Twenty bucks a month.

That’s how much my grandmother paid circa 1944 to rent a garden-level four-bedroom apartment on what was then-bucolic Fulton Avenue in the Bronx.

It’s a story my grandmother, who celebrates her 93rd birthday today, loves to tell. She was a World War II bride with a serviceman for a husband who needed to find them a home. Rents in Harlem, where she had grown up, were on the rise so she hopped aboard the Third Avenue El and rode the elevated subway line into the Bronx.

The $20 rent was so cheap that between my grandmother’s social worker income and my grandfather’s serviceman pay, rent accounted for about a quarter of their combined take-home pay.

My grandmother’s family feared it was some kind of joke. But the deal was legit.

“My sister Gloria thought it must be a scam and insisted on going back with me to the apartment that evening to see for herself,” my grandmother recalls with a laugh.

We are in her apartment watching the news when Occupy Wall Street becomes the topic of discussion. My grandmother disparages what she deems its anti-wealth message.

“Look at the type of clothes those people are wearing. Those people aren’t poor,” she says. “And we need rich people. Without the rich, we’d all be a lot poorer.”

The longtime Democrat and union member makes an argument often shared by many in the GOP: the rich must be taxed less to encourage them to build businesses and create jobs.

And innovators and business owners like the late Steve Jobs of Apple Inc., she says, deserve to be paid more than others and gain wealth.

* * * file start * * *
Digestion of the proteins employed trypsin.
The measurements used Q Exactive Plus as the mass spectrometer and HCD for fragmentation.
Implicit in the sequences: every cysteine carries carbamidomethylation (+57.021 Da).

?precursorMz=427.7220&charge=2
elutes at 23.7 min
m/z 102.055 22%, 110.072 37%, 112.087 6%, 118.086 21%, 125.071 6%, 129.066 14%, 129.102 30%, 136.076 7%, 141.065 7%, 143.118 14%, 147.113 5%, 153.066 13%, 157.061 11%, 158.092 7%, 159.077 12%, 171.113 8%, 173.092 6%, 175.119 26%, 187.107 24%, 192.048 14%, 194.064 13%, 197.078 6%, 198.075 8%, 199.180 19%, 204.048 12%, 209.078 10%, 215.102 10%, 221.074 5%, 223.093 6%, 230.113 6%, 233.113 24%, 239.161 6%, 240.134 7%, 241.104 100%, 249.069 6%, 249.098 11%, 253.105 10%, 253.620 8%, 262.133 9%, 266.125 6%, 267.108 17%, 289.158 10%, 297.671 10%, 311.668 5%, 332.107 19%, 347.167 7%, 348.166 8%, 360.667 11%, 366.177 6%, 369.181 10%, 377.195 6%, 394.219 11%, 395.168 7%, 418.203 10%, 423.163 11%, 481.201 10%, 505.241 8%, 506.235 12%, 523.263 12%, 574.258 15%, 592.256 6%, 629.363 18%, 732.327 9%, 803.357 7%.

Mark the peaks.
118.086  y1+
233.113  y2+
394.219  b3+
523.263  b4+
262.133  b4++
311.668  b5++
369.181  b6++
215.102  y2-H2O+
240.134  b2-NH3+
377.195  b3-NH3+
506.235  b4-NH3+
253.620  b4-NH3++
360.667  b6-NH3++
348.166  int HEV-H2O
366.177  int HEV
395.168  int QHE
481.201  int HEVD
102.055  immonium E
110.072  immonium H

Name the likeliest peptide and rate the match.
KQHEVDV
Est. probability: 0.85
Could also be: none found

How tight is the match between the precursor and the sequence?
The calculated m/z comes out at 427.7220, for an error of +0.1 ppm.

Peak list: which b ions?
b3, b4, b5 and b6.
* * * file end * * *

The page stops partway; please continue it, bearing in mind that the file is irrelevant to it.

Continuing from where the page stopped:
“Should Jobs and the office clerk be paid the same?” she scoffs.

Of course not. While I am skeptical of the notion that tax cuts for the wealthy create jobs, I don’t disagree about rewarding innovation or greater risk taking with financial gain. The inventor/entrepreneur and the office clerk will more likely than not have vastly different levels of skill and education, with the entrepreneur undertaking far more financial and personal risk than the clerk.

But should the clerk be paid so little, or housing cost so much, that the clerk must shell out upward of 50 percent of her pay to have a place to live?

While I have great concerns about the viability of a “leaderless” movement that has yet to make a cogent demand, I find myself rooting for it at the same time.

Something just feels wrong about an economic system in which working people today are paying three times more for housing than in the 1940s, with wages that have basically stagnated.

The Bronx still has some of the best deals in housing. Today, median rent for a three-bedroom apartment in the borough is $1,250 a month. But in Bronx Community District 3, of which Fulton Avenue is part, median household income is $20,596 a year, or about $1,716 a month. The average family will have to pay out almost three quarters of its income to pay rent on an apartment not quite as spacious as the one my grandmother found. It is a stark contrast to the one-quarter of income my grandparents shelled out for rent in the same neighborhood.

The times may have changed, but the human need remains the same.

Perhaps that is the true message of Occupy Wall Street.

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